Though in Newton's case, the offense he ran in college wasn't a pro-style offense. Most folks assumed Newton would retool his game upon entering the NFL and that the results would be difficult to project.
Luck, however, did run a pro-style offense in college and it's very likely that the offense he ran in college will look a lot like the one he runs in the NFL. If that's the case, he's a longer shot to break Newton's record than even the other guys in his draft class.
Which leaves us with point three, or what I consider the strongest of the four points: In today's NFL it is easier than ever for rookie quarterbacks to play early and throw the ball often.
The above is an indisputable fact.
Over the last four seasons, four rookie quarterbacks (Newton, Andy Dalton, Sam Bradford and Matt Ryan) have passed for more than 3,000 yards. Before 2008 only three quarterbacks (Manning, Jim Kelly and Warren Moon) had ever passed for that many yards in their first year.
But let's not mistake trend for aberration. Newton's season was exceptional for any scoring climate, and still near impossible to replicate, much less surpass.
Even in today's pass-happy NFL, none of the other aforementioned quarterbacks of the past four years came within 500 yards of Newton. Given that stark assessment, the likelihood of Luck challenging Newton's mark remains low.
What's happening today reminds me a bit of the climate that surrounded Moon and Kelly in the mid-'80s.
In 1984 Moon became the first rookie quarterback to pass for more than 3,000 yards. Two years later Kelly bested his mark by throwing for 3,593 yards.
Times were changing, offenses were opening up and it seemed someone new would break the rookie passing record every couple of years. Until, naturally, no one did.
Were Moon and Kelly a sign of changing times? Of course.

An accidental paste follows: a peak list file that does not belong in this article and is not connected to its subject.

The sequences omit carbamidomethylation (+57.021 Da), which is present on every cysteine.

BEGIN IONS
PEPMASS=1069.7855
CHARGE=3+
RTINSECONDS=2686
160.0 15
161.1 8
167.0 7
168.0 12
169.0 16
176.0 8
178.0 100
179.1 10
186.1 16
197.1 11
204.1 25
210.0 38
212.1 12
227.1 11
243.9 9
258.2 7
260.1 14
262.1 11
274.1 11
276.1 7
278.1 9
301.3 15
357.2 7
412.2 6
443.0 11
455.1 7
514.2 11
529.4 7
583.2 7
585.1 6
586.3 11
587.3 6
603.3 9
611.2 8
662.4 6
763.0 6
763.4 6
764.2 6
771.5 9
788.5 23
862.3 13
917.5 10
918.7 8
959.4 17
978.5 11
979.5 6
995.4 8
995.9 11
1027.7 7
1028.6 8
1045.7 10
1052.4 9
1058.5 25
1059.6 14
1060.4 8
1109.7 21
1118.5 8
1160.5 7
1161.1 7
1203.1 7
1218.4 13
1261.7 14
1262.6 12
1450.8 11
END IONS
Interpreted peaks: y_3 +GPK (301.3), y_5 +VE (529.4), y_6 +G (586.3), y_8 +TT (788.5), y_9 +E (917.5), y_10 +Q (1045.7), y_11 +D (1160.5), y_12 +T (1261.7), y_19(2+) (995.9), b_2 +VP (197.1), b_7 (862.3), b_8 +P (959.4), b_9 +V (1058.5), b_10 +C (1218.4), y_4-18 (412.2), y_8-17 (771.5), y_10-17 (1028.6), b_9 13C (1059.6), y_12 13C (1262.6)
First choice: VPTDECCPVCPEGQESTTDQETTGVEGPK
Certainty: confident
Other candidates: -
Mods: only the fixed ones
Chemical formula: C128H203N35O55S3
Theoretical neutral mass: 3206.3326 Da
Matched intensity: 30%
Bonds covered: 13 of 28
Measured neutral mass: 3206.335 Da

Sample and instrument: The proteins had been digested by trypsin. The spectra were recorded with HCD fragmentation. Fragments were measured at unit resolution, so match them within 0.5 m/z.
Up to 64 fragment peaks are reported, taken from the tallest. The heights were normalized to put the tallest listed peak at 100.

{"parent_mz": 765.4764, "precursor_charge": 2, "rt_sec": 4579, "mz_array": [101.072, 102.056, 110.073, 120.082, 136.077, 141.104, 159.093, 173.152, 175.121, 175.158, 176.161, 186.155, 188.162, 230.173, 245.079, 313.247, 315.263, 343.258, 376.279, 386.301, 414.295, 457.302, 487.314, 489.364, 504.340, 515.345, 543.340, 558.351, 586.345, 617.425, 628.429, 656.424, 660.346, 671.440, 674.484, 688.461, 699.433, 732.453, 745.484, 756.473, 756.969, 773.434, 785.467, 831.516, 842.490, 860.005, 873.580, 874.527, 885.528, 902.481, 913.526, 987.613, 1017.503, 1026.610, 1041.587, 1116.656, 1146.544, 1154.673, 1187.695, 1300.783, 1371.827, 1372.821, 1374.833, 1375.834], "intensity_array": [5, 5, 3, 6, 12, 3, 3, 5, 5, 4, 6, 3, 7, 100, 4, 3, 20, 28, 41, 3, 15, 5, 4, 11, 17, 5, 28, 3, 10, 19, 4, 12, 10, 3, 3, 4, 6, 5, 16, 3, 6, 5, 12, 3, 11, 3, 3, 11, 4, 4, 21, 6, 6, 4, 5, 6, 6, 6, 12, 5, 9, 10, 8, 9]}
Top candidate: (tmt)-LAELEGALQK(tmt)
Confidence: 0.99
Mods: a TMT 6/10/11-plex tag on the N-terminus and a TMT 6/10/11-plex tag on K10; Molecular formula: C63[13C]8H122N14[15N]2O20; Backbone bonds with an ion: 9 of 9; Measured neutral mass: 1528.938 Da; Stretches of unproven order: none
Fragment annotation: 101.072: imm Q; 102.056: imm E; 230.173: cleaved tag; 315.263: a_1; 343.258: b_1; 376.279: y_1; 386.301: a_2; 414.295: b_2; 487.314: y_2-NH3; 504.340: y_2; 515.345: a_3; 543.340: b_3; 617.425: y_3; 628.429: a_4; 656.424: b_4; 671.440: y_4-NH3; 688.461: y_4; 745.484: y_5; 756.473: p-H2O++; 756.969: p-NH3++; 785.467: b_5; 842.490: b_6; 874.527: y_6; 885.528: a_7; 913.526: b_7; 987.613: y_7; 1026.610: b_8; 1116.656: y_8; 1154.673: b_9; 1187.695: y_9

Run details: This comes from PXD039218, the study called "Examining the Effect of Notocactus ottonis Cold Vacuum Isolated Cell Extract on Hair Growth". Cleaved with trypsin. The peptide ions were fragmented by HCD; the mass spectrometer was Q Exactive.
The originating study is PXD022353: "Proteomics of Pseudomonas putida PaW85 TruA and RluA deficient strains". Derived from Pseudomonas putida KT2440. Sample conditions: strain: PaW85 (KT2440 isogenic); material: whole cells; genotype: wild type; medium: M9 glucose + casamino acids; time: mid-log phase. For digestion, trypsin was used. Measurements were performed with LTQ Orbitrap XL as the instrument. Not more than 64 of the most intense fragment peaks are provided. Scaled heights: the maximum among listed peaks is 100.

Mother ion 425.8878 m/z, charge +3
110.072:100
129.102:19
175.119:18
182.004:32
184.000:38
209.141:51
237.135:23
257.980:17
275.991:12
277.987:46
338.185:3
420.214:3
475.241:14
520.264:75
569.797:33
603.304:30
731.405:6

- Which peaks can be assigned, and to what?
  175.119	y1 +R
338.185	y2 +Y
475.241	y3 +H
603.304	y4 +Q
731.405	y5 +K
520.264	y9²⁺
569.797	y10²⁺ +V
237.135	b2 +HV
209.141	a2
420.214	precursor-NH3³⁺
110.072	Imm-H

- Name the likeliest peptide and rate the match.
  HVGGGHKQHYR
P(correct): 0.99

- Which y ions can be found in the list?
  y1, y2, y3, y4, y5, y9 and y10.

Did that mean every quarterback in their wake would smash their records? Of course not.
In retrospect it's silly to assume anyone would, but that's the emotional tenor of sports.
As fans and pundits we get caught up in what Bill Barnwell calls recency bias, or the tendency to focus on what's just happened and ignore the greater set of data available to us.
In an attempt to explain the inexplicable, we take an outstanding achievement and re-appropriate it as a sign of the times. Cam Newton isn't crazy good; he's just the new normal.
But when take a step back and examine just how difficult it is to pass for 4,000 yards, any rational being would conclude that Luck has a next-to-zero chance of breaking Newton's rookie passing record.
It's easy to see from all the ink spilled above, but also from the heretofore unmentioned fact that Luck might not even play his rookie season.
The Colts could draft him and retain Peyton Manning as starting quarterback. It could be years before Luck takes a meaningful NFL snap. Luck could break his arm. Luck could renounce football altogether and take a job as a blacksmith's apprentice in Papua New Guinea.
All of it adds new layers of improbability to the impossible standards that surely await Luck in the NFL.
Nothing short of the absurd will satisfy fans and critics alike. And as unlikely as he is to break every record before him, it is just as likely people will expect him to do it.
Which means the only certainty in Andrew Luck's budding NFL career is that he and the rest of us will have to endure way too many articles like this one.